Calcium pumps in health and disease.

  title={Calcium pumps in health and disease.},
  author={Marisa Brini and Ernesto Carafoli},
  journal={Physiological reviews},
  volume={89 4},
Ca2+-ATPases (pumps) are key actors in the regulation of Ca2+ in eukaryotic cells and are thus essential to the correct functioning of the cell machinery. They have high affinity for Ca2+ and can efficiently regulate it down to very low concentration levels. Two of the pumps have been known for decades (the SERCA and PMCA pumps); one (the SPCA pump) has only become known recently. Each pump is the product of a multigene family, the number of isoforms being further increased by alternative… 

Calcium pumps: why so many?

Most of the pump defects described so far are genetic and produce subtler, often tissue and isoform specific, disturbances that affect individual components of the Ca( 2+)-controlling and/or processing machinery, compellingly indicating a specialized role for each Ca(2+) pump type and/ or isoform.

The plasma membrane calcium pump in health and disease

The PMCAs are essential to the regulation of cellular Ca2+, but the all‐important Ca2+ signal is ambivalent: defects in its control generate various pathologies, the most thoroughly studied being those of genetic origin.

The plasma membrane calcium pumps: focus on the role in (neuro)pathology.

Regulation of Cell Calcium and Role of Plasma Membrane Calcium ATPases.

Role of ATPases in Disease Processes

The properties and functioning of the calcium pumps are discussed and its association with different malfunction and diseases are highlighted, which might be effective in using the calcium pump targets as therapeutic targets for drug development in the near future.

The Plasma Membrane Calcium Pump: New Ways to Look at an Old Enzyme

The concept is now emerging that the global control of cell Ca2+ may not be the main function of the pump; in some cell types, it could even be irrelevant.

The Plasma Membrane Calcium ATPases and Their Role as Major New Players in Human Disease.

Evidence of the variety of tissue-specific functions of PMCAs is brought together and the roles these genes play in regulating normal physiological functions and the considerable impact the genes have on human disease are highlighted.

Calcium-ATPases: Gene disorders and dysregulation in cancer.

A Role for SERCA Pumps in the Neurobiology of Neuropsychiatric and Neurodegenerative Disorders.

Current evidence suggesting a role for SERCA in the neurobiology of neuropsychiatric and neurodegenerative disorders is summarized, highlighting the importance of this pump in brain physiology and pathophysiology.



The role of plasma membrane Ca2+ pumps (PMCAs) in pathologies of mammalian cells.

This review summarizes the results of recent analysis of the PMCA dysregulation in diseased cells or model systems of pathological conditions, including both acute disorders like hypoxia/ischemia and seizure, and slowly progressing dysfunctions like Alzheimer's disease, hypertension, diabetes and aging.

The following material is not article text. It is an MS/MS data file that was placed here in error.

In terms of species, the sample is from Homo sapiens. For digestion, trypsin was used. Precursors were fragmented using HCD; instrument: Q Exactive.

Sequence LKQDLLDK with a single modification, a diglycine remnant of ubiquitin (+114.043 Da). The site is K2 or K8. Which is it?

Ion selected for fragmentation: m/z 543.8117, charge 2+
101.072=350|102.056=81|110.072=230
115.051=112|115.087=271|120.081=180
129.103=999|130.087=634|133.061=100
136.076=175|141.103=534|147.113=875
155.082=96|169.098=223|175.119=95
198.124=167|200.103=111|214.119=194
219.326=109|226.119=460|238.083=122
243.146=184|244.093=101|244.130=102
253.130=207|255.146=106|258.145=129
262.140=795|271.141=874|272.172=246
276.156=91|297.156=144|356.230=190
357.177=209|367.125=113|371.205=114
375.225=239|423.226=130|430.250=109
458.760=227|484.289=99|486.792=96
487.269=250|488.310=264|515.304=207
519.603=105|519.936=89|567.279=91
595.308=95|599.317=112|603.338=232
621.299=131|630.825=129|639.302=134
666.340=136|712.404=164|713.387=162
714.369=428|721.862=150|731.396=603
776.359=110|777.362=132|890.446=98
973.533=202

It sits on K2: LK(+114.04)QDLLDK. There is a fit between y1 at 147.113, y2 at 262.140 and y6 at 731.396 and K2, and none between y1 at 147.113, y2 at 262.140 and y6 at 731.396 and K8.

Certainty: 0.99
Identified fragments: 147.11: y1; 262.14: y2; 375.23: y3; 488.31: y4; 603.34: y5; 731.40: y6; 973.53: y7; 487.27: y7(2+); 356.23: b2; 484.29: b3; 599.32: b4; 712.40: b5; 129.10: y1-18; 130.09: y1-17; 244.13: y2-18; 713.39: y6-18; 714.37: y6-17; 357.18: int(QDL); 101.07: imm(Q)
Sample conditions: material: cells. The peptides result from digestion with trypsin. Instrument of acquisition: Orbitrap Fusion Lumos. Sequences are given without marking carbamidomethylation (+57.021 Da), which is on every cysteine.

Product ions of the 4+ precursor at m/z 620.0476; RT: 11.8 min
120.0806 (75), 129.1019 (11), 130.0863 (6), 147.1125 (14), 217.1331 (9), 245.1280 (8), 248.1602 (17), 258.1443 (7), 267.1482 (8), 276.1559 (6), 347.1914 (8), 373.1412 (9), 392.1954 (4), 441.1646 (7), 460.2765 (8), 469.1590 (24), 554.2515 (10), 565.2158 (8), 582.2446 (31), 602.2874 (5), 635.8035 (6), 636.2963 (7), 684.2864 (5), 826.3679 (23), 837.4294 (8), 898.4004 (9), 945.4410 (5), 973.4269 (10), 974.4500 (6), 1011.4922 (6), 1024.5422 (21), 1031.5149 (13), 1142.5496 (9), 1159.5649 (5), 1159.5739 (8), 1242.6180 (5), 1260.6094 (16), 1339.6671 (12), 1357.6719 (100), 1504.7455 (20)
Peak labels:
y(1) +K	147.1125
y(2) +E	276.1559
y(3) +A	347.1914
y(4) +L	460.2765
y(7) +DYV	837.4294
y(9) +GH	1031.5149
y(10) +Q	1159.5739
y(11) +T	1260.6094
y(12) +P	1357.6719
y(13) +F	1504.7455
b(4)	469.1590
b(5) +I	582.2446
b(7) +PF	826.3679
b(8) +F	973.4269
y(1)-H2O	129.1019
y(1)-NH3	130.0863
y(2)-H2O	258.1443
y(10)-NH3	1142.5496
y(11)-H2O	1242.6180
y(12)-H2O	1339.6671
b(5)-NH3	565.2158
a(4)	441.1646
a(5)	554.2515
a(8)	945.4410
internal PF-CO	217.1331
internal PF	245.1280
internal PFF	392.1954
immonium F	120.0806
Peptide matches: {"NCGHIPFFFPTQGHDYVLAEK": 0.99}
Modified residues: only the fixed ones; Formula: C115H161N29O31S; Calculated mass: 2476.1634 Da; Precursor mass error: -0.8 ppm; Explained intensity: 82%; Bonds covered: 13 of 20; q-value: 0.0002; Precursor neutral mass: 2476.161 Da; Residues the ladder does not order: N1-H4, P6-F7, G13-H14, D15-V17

Role of alternative splicing in generating isoform diversity among plasma membrane calcium pumps.

The identification of mice carrying PMCA mutations that lead to diseases such as hearing loss and ataxia, as well as the corresponding phenotypes of genetically engineered PMCA "knockout" mice further support the concept of specific, nonredundant roles for each Ca( 2+) pump isoform in cellular Ca(2+) regulation.

Physiological implications of the interaction between the plasma membrane calcium pump and nNOS

The role of PMCA is highlighted as a modulator of signal transduction pathways and in particular the role of isoform 4 in the regulation of the nitric oxide signalling pathway is highlighted.

The regulatory function of plasma-membrane Ca(2+)-ATPase (PMCA) in the heart.

Recent advances that support a key role for PMCA4 in modulating the nitric oxide signalling pathway in the heart are discussed.

Phenotypes of SERCA and PMCA knockout mice.

Biogenesis: Plasma membrane calcium ATPase: 15 years of work on the purified enzyme 1

  • E. Carafoli
  • Biology
    FASEB journal : official publication of the Federation of American Societies for Experimental Biology
  • 1994
The analogy of the regulation mechanisms of the two pumps is heightened by the finding that phosphorylation of the calmodulin binding domain by protein kinase C removes its autoinhibiting function, as other kinases do in the case of phospholamban.

Calcium signaling in the cell nucleus

  • L. SantellaE. Carafoli
  • Biology
    FASEB journal : official publication of the Federation of American Societies for Experimental Biology
  • 1997
A final picture on the traffic of Ca2+ in and out of the nucleus must also include theCa2+ pump as well as the InsP3 and cyclic ADP ribose‐modulated Ca2+, which has been documented in the envelope.

When calcium goes wrong: genetic alterations of a ubiquitous signaling route

The number of known genetic diseases that can be attributed to defects in proteins directly involved in Ca2+ homeostasis is limited to few examples, and paucity in contrast with the wide molecular repertoire may depend on the extreme severity of the phenotype.

A Comparative Functional Analysis of Plasma Membrane Ca2+ Pump Isoforms in Intact Cells*

The results indicate that the availability of calmodulin may not be critical for the modulation of PMCA pumps in vivo and thatPMCA4CII(4a) was as effective as PMCA4CI(4b), even if its affinity for calmodoxin is much lower.

Abnormal intracellular ca(2+)homeostasis and disease.

Disease-causing mutations or abnormalities provide new insights into the cell biology of the various Ca(2+)transporters, which in vitro seem to induce trivial functional alterations, and often lead to a plethora of diseases.